The United States general aviation fleet is aging with aircraft manufactured 35–39 years ago representing the most prevalent group. Since older aircraft are more prone to airframe corrosion, fatigue, and brittle electrical wiring, the present study was undertaken to determine whether malfunction-related accidents for general aviation aircraft manufactured between 1970 and 1984 were elevated relative to airplanes produced more recently (2000–2014).

The NTSB aviation accident database was used to identify piston-powered airplane accidents occurring over the 2005–2014 period. Aircraft manufacture year and fleet activity data were from the FAA. Statistical analyses employed contingency tables and Poisson distributions.

The proportion of malfunction-related accidents was unchanged (p = 0.219) for aircraft manufactured over the two periods (12.2%, 2005–2014; 14.3%, 1970–1984). Similarly, malfunction-related accident rates for aircraft of older and more recent vintage were comparable: 2.73 and 2.63 per 100,000 flight hours (p = 0.866). The proportion of accidents related to airframe/flight control or electrical system failures between both aircraft cohorts was statistically insignificant (p = 0.139). Malfunction-related accidents for airplanes of recent production were more likely (p < 0.001) due to manufacture deficiencies, whereas mishaps with airplanes of earlier vintage were more probably a consequence of maintenance deficiencies. Despite the fact that > 90% of aircraft in both production eras were substantially damaged/destroyed, the overwhelming majority (70–71%) of accidents involved no occupant injuries.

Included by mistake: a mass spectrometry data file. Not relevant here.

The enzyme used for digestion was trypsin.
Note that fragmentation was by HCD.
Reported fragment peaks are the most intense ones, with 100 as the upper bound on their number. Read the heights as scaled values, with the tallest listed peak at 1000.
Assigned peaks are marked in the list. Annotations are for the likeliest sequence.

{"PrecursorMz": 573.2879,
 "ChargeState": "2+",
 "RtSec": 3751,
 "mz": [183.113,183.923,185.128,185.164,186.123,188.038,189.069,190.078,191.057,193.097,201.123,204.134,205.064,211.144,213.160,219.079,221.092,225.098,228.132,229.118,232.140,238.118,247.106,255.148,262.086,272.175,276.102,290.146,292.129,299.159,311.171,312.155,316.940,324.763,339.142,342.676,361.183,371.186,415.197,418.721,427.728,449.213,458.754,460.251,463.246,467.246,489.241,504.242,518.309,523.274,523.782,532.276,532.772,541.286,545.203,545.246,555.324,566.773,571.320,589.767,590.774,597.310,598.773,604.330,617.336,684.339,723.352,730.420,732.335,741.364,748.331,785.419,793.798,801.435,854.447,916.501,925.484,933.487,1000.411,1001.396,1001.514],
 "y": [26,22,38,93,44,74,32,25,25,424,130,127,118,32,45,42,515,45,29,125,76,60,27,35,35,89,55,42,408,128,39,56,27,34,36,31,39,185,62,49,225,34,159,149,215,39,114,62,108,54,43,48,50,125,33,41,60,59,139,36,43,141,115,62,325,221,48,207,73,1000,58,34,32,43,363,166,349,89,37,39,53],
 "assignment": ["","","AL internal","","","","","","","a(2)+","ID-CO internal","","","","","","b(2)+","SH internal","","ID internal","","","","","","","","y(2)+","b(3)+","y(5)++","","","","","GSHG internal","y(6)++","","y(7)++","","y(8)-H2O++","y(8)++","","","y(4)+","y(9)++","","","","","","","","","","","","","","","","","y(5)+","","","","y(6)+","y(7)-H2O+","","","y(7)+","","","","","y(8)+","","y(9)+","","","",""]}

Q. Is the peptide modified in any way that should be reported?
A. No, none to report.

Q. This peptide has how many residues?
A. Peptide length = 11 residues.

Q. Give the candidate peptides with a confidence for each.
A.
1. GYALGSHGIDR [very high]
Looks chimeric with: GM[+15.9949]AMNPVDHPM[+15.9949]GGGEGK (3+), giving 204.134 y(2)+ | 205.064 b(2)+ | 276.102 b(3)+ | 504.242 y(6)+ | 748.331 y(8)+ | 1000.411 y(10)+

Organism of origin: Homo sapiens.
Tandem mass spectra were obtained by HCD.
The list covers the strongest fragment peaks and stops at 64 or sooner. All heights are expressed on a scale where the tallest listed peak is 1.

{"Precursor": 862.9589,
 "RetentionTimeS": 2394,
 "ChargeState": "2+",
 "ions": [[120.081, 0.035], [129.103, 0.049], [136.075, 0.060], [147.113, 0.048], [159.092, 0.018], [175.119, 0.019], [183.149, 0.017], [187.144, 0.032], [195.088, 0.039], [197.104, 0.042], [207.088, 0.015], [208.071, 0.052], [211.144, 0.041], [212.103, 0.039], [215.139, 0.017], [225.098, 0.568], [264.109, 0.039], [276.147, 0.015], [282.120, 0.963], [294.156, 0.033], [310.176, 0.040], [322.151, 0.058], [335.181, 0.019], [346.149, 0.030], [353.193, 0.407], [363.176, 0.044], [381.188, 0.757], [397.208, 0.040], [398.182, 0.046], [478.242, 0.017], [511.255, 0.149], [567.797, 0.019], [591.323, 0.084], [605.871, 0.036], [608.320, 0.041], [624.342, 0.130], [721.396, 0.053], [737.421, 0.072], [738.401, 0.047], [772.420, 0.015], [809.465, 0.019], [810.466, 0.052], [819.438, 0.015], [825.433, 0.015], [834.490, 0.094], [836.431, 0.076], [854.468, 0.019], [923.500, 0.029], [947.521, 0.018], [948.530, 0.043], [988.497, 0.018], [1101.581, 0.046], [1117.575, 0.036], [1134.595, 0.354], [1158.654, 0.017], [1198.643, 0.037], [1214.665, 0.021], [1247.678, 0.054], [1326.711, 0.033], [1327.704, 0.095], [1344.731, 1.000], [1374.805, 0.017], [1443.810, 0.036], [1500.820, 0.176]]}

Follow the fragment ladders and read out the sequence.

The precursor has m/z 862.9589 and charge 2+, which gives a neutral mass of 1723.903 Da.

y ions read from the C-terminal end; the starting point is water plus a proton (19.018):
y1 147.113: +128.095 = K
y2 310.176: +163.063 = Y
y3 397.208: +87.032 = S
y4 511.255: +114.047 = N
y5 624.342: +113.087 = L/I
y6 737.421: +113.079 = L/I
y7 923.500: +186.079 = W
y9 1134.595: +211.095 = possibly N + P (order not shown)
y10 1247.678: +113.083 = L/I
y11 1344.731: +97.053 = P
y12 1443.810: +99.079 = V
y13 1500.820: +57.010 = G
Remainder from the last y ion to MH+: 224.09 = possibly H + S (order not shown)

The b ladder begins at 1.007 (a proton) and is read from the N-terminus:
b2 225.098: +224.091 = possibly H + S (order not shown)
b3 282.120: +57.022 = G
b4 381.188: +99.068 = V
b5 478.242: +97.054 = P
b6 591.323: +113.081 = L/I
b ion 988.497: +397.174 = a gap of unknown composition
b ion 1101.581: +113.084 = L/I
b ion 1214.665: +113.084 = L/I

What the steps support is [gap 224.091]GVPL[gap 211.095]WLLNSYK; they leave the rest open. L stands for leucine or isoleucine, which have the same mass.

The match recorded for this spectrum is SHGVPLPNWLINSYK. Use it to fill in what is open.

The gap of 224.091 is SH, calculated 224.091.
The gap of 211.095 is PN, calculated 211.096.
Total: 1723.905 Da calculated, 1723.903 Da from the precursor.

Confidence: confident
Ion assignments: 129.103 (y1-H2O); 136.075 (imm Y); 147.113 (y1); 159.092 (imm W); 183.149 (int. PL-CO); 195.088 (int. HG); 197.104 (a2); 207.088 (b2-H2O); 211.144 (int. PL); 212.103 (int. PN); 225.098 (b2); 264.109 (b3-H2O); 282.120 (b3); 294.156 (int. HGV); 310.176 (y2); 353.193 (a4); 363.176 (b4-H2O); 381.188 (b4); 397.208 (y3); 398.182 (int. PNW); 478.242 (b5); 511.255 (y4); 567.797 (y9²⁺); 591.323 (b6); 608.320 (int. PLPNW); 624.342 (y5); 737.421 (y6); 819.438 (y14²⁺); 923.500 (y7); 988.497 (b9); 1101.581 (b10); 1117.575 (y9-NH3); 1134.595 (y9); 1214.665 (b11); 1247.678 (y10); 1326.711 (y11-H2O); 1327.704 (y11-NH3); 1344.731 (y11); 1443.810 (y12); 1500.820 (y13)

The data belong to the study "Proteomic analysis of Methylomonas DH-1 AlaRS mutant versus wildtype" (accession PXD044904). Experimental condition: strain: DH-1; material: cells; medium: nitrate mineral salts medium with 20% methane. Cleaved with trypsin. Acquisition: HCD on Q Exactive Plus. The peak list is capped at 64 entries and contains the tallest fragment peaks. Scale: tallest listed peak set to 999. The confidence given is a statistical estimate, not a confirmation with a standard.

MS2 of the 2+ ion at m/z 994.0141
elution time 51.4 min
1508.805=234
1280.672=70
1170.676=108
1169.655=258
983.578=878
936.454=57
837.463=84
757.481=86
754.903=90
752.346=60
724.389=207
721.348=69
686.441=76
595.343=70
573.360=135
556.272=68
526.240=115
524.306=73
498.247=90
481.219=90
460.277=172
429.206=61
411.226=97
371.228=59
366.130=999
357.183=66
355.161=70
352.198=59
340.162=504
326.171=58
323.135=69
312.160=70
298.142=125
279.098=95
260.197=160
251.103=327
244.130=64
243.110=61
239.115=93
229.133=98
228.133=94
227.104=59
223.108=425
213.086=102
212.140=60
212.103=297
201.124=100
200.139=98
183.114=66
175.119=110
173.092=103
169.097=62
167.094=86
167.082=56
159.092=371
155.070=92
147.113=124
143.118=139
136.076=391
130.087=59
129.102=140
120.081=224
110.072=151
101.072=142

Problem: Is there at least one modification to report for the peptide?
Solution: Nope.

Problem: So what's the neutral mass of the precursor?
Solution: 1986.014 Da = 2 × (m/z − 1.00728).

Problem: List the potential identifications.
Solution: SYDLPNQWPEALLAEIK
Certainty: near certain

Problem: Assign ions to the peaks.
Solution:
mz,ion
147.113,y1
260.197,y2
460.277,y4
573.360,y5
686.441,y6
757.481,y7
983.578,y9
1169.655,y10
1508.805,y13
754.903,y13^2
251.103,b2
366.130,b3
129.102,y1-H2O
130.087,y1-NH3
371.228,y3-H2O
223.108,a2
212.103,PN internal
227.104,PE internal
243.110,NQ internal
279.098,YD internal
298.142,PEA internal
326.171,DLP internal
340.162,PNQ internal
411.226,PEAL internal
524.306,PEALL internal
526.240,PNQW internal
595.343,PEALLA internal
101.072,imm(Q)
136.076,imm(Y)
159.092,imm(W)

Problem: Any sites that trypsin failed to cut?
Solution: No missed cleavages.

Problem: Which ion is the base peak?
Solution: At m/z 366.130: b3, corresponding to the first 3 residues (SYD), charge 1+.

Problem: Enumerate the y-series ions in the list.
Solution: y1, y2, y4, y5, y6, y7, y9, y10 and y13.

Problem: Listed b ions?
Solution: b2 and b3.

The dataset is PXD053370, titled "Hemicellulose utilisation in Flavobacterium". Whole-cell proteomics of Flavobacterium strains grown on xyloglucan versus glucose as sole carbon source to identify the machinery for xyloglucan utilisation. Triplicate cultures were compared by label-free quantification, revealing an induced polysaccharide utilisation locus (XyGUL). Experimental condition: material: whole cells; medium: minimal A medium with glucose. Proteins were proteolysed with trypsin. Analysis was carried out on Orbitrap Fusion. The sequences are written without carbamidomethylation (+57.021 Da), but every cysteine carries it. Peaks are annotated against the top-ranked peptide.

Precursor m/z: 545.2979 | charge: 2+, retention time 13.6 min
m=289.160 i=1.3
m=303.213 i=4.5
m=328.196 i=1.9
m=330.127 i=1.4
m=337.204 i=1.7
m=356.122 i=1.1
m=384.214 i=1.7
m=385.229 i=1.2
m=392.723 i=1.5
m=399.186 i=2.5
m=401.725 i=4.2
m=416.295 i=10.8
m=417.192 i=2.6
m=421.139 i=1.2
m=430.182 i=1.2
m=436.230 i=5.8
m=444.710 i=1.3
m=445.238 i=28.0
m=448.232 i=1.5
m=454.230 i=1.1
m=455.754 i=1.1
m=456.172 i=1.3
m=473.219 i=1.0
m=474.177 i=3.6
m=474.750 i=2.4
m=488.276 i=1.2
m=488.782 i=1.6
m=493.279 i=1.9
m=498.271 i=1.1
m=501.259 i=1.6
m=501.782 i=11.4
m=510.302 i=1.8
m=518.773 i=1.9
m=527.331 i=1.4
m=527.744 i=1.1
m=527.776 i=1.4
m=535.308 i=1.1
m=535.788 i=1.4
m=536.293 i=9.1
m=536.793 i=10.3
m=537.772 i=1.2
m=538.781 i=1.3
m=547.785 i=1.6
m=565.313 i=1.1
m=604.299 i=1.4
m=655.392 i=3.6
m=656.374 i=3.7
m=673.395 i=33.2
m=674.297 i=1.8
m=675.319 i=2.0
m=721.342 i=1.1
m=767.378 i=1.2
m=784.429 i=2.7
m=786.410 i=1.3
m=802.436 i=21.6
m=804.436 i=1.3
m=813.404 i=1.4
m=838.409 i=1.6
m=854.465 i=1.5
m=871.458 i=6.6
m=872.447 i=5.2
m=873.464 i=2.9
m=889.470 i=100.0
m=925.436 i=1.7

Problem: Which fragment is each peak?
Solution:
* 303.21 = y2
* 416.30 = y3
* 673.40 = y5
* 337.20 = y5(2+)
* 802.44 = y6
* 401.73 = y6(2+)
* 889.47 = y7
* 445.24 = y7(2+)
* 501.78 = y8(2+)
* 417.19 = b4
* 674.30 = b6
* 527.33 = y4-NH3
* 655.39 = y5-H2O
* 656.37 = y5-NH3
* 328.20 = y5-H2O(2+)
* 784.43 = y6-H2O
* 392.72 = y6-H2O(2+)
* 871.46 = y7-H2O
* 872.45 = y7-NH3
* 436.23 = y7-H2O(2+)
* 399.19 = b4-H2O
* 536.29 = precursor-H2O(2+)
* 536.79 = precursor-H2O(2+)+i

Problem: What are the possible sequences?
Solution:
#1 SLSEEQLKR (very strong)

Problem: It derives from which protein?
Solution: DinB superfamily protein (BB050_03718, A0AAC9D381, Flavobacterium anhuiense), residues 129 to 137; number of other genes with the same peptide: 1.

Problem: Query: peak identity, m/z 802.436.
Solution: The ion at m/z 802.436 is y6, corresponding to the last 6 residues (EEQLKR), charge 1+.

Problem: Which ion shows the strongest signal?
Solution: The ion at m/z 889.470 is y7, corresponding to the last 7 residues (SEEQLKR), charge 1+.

This study suggests that aircraft of 35–39 years of age do not carry excess risk for malfunction-related accidents in comparison with aircraft of more recent manufacture. Presumably, these findings largely reflect the success of current inspection/maintenance practices.